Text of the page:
Although curbs on excessive work-related drinking have been part of many Western companies’ codes of conduct for years, Chinese companies have until recently taken a different approach. Employers often host events where managers pressure lower-level workers to drink as part of a tradition of quanjiu—forced drinking—wrote Nie Huihua, a professor at Renmin University of China’s School of Economics, in an August article for Chinese media group Caixin Global. But since the Alibaba allegations hit the headlines, women have come together on social media to call out the sexism they say is endemic to China’s business world and particularly to its tech industry. It can consist of everything from hazing rituals, during which some have been asked to simulate sex acts, to job ads that use women as bait to lure male workers. Much of that harassment takes place at events where there is heavy drinking, the women say.
Tech companies have been among the first to respond. A spokesman at Sina Corp. in Beijing, which controls Weibo, says it added new clauses against sexual harassment when it recently issued employee guidelines on medical benefits and other subjects. And IQiyi Inc. on Aug. 13 told staff it had updated workplace guidelines to ban sexual harassment, forced drinking, and other types of workplace bullying, local press reported. A spokesman at IQiyi declined to comment.
Management at conglomerate Dalian Wanda Group Co. held a meeting to announce new policies days after news broke about the Alibaba episode, saying that female workers shouldn’t be required to accompany clients for drinks and male and female employees shouldn’t go on business trips together, according to a person familiar with the matter. The aim was to avoid scandals even though the company doesn’t have a forced drinking culture, the person says. Dalian Wanda didn’t respond to a request for comment.
Around the same time, a female employee at Guizhou Guotai Liquor Group alleged sexual abuse by her male colleagues after drinking, state-run China Daily reported. The company in August put out a statement saying it was “shocked” by the scandal, and though it hadn’t received information from the police, it considered the subject important and would comply with any investigation.
Still, change is unlikely to happen overnight. Emily, 32, a former marketing professional at a tech company in Shenzhen who asked not to be identified discussing work life, says clients pressured her to drink, even though she made it clear she wasn’t a drinker. Internal culture wasn’t much better, and her married manager asked her out on a date, she says. After she said no, Emily says she was sidelined at work, and the company eventually didn’t renew her contract, citing poor performance. When job hunting, one would-be employer asked how good she was at drinking, and another commented on her appearance to her, she says.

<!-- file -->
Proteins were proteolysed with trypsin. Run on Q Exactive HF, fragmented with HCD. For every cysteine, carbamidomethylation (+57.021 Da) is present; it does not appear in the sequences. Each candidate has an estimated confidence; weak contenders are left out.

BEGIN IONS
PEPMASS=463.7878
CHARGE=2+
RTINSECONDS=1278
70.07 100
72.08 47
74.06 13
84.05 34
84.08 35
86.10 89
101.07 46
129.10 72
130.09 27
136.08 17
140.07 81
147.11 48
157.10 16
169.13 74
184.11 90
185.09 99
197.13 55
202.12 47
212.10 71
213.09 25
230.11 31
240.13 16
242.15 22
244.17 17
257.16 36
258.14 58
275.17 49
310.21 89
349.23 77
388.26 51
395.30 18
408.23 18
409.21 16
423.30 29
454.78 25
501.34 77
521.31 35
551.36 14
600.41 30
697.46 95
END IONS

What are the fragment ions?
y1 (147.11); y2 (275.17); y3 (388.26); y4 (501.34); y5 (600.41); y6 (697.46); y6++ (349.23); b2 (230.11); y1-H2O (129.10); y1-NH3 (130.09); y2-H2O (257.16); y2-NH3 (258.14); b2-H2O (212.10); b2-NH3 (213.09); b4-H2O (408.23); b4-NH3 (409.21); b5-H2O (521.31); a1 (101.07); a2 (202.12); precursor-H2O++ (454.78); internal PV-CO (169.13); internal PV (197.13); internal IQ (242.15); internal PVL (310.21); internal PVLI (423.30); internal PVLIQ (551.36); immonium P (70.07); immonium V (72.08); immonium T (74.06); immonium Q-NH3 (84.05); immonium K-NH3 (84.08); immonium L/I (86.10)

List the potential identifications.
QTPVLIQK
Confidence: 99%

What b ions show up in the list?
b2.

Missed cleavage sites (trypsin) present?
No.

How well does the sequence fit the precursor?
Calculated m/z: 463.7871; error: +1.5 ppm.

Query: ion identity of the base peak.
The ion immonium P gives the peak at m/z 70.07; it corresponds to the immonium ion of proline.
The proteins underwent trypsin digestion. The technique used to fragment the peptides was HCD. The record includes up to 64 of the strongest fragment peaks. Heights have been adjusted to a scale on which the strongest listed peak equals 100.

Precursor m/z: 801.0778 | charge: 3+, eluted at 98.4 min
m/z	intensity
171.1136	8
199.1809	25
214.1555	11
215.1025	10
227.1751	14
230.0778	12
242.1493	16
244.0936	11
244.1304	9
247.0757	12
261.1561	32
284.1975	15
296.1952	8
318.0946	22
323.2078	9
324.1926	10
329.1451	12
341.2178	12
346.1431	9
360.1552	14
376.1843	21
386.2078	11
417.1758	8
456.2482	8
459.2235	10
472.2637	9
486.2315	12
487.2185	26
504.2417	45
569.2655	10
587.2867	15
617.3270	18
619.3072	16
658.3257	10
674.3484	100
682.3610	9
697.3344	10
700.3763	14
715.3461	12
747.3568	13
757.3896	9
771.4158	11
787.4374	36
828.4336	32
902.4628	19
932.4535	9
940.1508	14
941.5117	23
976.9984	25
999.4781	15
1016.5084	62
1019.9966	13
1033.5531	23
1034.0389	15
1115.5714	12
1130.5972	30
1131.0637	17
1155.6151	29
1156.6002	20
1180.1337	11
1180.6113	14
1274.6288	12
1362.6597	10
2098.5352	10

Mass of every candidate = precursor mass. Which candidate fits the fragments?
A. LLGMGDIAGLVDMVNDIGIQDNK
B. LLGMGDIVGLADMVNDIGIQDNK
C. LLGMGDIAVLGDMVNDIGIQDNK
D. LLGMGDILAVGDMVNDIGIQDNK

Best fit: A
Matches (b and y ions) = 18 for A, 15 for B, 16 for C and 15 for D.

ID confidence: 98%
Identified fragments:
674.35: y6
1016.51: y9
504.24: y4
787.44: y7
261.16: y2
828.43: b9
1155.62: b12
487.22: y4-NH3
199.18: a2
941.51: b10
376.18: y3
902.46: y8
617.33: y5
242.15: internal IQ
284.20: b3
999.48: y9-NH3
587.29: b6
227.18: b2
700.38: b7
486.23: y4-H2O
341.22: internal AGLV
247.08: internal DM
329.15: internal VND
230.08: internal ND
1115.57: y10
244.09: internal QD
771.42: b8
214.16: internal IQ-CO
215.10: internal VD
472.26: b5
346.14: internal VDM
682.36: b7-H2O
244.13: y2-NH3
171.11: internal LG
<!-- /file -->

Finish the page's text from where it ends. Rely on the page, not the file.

Prosecutors dropped charges against the former Alibaba manager who was accused of harassment in early September, saying they couldn’t prove that his behavior amounted to a criminal offense. Also in September a court in Beijing dismissed a claim by a former intern at China’s state television broadcaster who said a popular TV host sexually harassed her in 2014. The court said the claim lacked evidence, and the TV host denied the accusation, which was brought in a civil suit. The woman said she would appeal, and though her own social media accounts were suspended, people defended her online. “Legal liability has not served as enough of a deterrent, but social media has changed the game in a way, because it gives power to start a viral campaign to make the world aware,” says Bonnie Levine of Atlanta-based employment law firm Ogletree Deakins, who advises multinationals operating in China.
Nonetheless, many of the women who publicize their cases get support online, but they also often face sharp criticism. The government has so far allowed critiques in the state-run press and tolerated discussion on closely censored social media platforms. A new civil code that took effect in January pushes the matter further, requiring employers to take measures to prevent sexual harassment and investigate allegations. The rules leave uncertain whether companies are responsible for what happens at locations where businesses entertain clients, but they suggest the culture is shifting. “The Alibaba case has shown, in terms of public opinion, people think that this does matter and things that happen outside the workplace should be treated as sexual harassment,” says Matthew Durham, an employment lawyer with the Gall law firm in Hong Kong.
Erine, the woman who made the allegations against the Didi client, says she left the company three months after the alleged assault and is still out of work. Soon after police dropped the investigation, her boss started frequently asking her to go on business trips alone with him and would suggest meetings in his hotel room, she says. When reached by phone, the manager declined to comment and referred questions about Erine’s account to Didi. Didi didn’t comment and didn’t respond to a request to make the manager available for comment.
Erine now streams almost every day on Weibo about her experiences. She’s promised followers she’ll keep speaking out unless someone forcibly stops her. “Drinking culture itself isn’t ugly. What’s ugly is that the culture now bears the stamp of work,” she says in an interview. “They are inseparable from each other.” —With Shirley Zhao, Coco Liu, and Claire Che